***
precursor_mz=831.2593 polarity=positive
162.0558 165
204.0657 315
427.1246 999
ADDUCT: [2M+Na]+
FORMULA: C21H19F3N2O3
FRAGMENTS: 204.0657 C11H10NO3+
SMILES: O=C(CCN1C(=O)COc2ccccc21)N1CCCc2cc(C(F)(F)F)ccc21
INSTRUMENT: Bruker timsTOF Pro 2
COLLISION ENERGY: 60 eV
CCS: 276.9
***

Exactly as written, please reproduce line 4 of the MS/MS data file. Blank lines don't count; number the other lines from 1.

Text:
427.1246 999